How did a county best known for cricket, flat caps and fatty beer, persuade a delegation of Frenchman to award it the first two stages of the world's greatest cycling race? From one-armed time trialists to a cycling mad Michelin starred chef, Yorkshire has a surprising pedalling history.
The bike allowed many to escape the city. Smog left behind. This century-old machine is now visible along towpaths, A-roads, pavements and in parks. They have fashionably slim wheels, signalling a new demographic, the Lycra-clad, peloton-inhabiting, cycling commuter. And West Yorkshire's Ilkley is home to the fastest growing cycling club in the country.
Brian Robinson, the first Briton to win a stage of the Tour, is now 83 but still cycles twice a week.
Simon Gueller - Michelin starred chef, once 15 stone, now a slender athlete who is out on his bike six times a week - welcomed the Tour delegation and cooked the Yorkshire lamb that helped the county win the bid. Cycling has changed his life.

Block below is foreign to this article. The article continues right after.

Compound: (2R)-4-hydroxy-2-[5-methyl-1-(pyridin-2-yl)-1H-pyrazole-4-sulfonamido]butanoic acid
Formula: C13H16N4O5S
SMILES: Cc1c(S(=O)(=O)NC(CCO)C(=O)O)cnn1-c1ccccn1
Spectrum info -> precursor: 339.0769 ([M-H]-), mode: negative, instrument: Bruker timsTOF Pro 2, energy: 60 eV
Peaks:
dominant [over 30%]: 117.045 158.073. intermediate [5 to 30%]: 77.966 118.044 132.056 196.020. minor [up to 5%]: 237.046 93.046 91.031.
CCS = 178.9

Gary Verity - the CEO of Visit Yorkshire who had the idea to bring the Tour here whilst shaving one morning - is a sheep farmer by trade, but now passionate about cycling and sure to shed a tear when 200 of the best cyclists race into Harrogate to end the first stage.
Cycling is everything to some in the Yorkshire Dales. Beryl Burton was a supreme time trialist, the best all rounder for 25 years. Her daughter Denise and her husband Charlie share their memories of this great woman.
Presented by Hardeep Singh Kohli
Produced by Barney Rowntree
A Hidden Flack production for BBC Radio 4.